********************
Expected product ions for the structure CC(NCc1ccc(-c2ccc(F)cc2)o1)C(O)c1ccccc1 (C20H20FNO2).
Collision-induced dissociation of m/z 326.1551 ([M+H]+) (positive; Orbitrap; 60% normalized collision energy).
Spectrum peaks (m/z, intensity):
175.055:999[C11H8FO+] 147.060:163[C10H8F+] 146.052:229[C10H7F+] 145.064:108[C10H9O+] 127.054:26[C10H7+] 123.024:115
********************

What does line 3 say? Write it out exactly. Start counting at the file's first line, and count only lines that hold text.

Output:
Spectrum peaks (m/z, intensity):